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Eradication Projects/Weeds

There are currently 41 non-native plant species on South Georgia all of which have the potential to change ecosystem and have a serious impact on the character of the landscape. Many of the introduced plants are in relatively small populations and associated with areas of human disturbance such as whaling stations, but a few such as dandelion, blue meadow grass and mouse-ear chickweed have naturalised over much of the island.


Management of non-native species is a high priority for South Georgia and in recent years tremendous progress has been made in restoring natural habitats by eradicating rodents and reindeer. In 2014 GSGSSI was successful in applying for funding from the UK Government funded Darwin Plus initiative in order to progress a strategy to manage invasive plants. The strategy that is launched today is the culmination of that process.

Following comprehensive surveys of the distribution and extent of non-native species a strategy has been devised that should see 33 out of the 41 non-native plant species on the island managed to zero population density, or eradicated, by 2020. Delivery of this strategy, continuing to implement rigorous biosecurity measures and building capacity to react rapidly if new species are detected, will have profound benefits for South Georgia ecosystems.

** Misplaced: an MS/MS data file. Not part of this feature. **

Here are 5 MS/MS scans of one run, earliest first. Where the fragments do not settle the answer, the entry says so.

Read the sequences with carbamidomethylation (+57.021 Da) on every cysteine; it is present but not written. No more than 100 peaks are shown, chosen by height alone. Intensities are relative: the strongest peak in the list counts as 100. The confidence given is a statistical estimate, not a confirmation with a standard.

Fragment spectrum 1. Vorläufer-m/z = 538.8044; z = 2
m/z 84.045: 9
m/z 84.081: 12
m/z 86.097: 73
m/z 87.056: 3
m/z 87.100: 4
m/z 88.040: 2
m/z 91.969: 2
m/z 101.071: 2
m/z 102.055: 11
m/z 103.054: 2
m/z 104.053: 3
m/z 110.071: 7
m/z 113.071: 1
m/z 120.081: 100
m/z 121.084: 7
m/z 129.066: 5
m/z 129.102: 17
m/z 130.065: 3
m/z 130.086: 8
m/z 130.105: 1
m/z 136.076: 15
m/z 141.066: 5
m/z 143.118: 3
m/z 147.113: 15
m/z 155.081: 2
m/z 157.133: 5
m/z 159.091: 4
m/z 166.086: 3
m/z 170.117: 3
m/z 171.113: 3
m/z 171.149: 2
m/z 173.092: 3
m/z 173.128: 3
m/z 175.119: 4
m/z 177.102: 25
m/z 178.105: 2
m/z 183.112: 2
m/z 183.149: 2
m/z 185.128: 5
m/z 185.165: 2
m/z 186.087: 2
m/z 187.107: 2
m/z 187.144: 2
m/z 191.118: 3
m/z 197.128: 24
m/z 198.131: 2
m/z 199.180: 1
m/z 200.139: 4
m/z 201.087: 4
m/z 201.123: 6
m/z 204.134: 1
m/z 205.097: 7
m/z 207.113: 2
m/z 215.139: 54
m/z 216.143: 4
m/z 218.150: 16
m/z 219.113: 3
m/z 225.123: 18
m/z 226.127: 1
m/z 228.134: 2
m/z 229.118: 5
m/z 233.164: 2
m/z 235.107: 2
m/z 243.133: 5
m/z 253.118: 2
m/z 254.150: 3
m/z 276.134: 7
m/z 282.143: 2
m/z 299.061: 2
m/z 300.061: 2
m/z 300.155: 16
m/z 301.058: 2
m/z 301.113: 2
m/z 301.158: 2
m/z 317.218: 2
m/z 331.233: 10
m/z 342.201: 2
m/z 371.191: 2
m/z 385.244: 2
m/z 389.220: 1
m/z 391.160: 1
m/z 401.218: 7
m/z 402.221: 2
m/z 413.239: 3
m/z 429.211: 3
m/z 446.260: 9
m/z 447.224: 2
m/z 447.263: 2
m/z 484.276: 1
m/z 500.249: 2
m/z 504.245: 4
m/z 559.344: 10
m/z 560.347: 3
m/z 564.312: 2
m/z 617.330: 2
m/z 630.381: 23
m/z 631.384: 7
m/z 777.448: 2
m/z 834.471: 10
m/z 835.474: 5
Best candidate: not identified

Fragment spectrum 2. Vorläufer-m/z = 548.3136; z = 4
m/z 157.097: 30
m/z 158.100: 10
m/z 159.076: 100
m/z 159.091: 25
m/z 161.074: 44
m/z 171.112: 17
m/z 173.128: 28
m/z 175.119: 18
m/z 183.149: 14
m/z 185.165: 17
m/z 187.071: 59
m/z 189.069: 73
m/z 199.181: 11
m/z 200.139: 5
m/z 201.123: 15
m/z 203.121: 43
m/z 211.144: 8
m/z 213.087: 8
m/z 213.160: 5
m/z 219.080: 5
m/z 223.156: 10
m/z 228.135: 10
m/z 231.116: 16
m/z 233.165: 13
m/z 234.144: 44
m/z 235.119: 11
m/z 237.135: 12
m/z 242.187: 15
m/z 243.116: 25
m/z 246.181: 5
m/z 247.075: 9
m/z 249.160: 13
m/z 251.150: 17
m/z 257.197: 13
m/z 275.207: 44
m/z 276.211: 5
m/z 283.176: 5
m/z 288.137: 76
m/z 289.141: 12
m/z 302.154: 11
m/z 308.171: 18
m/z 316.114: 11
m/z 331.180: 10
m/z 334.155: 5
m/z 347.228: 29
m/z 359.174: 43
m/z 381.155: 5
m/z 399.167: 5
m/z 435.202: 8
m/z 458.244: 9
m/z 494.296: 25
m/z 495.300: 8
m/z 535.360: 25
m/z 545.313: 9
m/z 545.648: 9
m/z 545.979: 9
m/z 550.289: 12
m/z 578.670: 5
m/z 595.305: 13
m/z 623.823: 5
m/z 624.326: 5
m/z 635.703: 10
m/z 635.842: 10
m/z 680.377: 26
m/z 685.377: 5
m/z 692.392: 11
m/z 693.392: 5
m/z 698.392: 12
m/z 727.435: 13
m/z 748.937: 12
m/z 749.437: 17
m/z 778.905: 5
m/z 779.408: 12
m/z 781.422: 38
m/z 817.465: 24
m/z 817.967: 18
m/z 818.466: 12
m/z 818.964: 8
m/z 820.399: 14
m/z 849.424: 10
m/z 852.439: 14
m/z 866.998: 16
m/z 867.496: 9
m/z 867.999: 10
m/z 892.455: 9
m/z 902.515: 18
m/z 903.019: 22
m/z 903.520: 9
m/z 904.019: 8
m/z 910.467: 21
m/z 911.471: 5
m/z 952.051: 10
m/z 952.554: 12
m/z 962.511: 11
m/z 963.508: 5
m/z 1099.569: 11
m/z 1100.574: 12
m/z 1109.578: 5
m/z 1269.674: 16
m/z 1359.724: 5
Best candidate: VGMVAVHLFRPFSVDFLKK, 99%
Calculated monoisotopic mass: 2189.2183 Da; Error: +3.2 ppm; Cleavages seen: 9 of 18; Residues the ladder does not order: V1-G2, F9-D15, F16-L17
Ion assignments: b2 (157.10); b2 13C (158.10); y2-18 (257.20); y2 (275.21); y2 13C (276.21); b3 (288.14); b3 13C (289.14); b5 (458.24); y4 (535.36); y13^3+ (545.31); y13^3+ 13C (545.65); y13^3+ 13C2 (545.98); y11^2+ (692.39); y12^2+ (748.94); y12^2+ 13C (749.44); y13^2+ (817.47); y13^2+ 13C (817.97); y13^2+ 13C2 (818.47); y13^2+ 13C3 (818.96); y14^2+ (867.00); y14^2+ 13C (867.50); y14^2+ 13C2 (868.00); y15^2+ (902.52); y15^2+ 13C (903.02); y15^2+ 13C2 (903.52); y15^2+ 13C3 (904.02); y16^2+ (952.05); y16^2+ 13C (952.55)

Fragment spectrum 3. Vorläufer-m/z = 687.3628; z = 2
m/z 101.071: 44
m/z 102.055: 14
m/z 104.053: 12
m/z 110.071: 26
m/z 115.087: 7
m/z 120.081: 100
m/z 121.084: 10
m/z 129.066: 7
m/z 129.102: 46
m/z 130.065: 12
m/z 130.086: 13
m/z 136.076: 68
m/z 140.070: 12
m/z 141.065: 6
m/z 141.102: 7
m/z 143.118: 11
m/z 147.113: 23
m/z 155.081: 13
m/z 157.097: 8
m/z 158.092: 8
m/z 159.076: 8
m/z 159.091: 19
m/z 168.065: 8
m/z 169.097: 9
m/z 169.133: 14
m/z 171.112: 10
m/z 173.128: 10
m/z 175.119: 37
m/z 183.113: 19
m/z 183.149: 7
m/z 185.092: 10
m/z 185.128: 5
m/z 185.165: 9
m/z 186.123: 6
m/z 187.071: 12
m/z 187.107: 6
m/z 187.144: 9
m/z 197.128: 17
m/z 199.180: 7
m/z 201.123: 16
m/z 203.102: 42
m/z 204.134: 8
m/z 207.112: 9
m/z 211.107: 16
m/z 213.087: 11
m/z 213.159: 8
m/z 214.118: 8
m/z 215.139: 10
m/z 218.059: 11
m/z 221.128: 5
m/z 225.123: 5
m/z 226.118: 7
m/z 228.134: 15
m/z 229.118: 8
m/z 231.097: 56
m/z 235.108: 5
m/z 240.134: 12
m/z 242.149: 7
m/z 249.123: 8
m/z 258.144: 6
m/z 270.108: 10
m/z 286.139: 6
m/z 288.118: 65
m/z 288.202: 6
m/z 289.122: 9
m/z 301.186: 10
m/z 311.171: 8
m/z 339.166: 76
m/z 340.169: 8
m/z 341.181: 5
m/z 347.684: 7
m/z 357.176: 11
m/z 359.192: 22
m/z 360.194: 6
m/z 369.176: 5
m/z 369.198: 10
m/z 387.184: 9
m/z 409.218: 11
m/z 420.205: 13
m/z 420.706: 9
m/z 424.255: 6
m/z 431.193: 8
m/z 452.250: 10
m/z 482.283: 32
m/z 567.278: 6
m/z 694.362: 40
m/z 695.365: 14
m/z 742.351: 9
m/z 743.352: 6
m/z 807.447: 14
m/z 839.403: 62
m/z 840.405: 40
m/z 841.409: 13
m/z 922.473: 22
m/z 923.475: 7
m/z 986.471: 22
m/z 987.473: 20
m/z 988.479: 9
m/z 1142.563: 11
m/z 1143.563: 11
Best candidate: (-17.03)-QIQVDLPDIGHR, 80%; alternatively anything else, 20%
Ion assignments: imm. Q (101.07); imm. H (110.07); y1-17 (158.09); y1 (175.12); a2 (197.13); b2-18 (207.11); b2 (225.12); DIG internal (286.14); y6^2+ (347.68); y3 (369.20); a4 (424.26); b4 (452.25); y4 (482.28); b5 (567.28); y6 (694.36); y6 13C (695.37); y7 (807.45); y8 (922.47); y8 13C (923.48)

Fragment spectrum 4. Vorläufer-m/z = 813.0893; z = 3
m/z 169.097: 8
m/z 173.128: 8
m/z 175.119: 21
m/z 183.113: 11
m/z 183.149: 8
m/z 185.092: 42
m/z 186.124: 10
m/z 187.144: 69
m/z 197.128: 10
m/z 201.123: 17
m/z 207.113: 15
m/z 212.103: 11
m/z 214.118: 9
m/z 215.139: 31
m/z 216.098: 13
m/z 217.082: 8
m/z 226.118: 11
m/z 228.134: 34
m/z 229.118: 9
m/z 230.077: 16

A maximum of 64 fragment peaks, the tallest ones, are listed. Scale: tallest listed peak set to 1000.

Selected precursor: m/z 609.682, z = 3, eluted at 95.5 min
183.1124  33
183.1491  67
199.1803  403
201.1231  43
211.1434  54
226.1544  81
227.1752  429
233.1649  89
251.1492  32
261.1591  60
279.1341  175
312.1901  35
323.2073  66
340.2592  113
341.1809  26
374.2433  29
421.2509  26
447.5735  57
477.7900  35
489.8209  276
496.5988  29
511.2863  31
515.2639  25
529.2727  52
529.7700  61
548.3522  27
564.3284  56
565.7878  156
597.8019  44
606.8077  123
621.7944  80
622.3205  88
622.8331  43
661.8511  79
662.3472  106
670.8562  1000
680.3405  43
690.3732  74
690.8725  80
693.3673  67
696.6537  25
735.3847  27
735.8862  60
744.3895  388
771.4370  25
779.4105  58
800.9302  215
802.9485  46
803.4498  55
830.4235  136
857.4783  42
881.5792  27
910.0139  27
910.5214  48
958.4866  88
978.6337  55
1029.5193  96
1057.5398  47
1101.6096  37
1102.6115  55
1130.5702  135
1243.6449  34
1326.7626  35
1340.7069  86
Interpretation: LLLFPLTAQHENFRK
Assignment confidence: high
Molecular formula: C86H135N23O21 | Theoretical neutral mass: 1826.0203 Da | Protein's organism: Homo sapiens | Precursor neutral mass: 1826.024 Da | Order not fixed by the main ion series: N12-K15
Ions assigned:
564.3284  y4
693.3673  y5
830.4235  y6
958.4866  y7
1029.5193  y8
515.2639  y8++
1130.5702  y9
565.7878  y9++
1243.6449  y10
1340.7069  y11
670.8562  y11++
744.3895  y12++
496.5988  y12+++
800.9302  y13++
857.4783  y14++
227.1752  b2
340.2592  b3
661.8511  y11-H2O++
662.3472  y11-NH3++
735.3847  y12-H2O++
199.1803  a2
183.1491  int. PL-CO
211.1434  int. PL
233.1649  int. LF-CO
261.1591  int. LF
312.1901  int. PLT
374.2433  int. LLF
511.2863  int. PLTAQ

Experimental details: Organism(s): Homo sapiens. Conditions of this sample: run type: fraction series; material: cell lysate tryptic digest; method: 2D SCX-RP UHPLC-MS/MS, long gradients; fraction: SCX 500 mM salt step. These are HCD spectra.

TitleFile TypeFile Size
South Georgia Non-Native Plant Management Strategy 2022pdf1,013 KB

In 2022, GSGSSI published an updated Non-Native Plant Management Strategy. This Non-Native Plant Management Strategy builds on the 2016-2020 document and will guide the delivery of an effective programme of control of high priority non-native plant species at key sites through the continued use of data management tools which optimise the efficacy of field workers.

In order to develop non-native plant management on South Georgia further, the Government recognises that whist control remains the priority, there needs to increased investment into research on non-native plant life histories and climate change impacts. Additionally, capacity building is needed to secure the skills base the project will require in the future.

Non-native plant management work is part of a broader commitment to protect the ecosystems of South Georgia through the implementation of Protect, Sustain, Inspire, as detailed in our Implementation Programme.